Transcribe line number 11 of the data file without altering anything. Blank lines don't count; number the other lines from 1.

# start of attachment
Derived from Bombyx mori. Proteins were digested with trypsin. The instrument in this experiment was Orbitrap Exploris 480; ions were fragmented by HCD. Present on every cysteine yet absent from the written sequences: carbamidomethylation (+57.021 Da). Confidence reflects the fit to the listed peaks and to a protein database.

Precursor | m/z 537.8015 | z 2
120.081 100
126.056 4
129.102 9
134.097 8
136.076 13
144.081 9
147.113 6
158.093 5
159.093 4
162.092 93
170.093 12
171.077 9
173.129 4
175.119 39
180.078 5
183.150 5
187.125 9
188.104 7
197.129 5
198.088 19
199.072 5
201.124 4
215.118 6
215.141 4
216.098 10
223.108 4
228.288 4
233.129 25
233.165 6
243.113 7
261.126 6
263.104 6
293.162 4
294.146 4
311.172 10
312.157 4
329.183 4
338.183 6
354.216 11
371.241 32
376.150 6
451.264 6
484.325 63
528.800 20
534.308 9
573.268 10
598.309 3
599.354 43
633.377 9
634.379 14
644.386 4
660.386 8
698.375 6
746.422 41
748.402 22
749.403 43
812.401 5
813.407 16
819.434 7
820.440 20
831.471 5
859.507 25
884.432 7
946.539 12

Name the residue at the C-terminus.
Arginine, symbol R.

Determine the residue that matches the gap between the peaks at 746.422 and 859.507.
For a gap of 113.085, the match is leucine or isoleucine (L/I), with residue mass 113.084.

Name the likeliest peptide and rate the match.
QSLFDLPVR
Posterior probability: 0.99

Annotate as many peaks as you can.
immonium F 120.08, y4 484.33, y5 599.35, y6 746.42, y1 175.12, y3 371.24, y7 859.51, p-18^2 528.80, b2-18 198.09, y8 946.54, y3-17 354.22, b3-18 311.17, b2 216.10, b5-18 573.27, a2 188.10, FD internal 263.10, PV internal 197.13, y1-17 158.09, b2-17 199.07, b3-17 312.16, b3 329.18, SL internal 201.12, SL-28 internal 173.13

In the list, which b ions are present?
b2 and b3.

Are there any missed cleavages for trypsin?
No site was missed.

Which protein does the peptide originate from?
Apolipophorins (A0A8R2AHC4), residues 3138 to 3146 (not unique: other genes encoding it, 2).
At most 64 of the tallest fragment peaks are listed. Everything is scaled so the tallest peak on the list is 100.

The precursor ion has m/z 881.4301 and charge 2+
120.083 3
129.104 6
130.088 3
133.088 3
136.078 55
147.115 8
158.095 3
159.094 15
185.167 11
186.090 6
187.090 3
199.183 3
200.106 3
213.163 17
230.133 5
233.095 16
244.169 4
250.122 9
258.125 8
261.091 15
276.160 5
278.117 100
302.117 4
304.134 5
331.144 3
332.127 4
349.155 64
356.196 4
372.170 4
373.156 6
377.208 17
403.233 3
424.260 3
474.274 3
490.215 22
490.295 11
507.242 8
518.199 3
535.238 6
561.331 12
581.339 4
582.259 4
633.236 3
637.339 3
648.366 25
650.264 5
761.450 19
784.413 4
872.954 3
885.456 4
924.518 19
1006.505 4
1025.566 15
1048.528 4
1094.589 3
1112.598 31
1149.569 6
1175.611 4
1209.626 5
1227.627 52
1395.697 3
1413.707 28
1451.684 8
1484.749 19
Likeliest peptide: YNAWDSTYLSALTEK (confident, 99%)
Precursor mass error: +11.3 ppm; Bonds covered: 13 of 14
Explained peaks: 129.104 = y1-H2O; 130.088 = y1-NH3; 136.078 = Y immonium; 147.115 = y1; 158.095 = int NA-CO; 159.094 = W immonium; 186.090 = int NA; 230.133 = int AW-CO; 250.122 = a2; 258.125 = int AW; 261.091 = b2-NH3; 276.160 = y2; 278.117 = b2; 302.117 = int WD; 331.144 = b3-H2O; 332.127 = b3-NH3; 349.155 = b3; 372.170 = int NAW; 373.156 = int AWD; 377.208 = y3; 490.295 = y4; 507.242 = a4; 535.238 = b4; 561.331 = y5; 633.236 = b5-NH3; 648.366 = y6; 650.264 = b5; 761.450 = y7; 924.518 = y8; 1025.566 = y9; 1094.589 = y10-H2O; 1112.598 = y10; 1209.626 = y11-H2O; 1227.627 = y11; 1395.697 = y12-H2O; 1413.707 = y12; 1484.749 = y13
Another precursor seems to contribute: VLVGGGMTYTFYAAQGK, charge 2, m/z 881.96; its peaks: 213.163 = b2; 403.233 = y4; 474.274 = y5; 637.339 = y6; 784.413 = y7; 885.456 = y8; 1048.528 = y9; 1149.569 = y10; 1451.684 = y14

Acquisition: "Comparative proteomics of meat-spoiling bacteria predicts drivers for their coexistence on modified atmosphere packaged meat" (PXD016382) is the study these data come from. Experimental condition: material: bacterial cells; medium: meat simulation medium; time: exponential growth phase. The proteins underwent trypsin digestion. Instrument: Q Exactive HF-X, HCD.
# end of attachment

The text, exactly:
159.093 4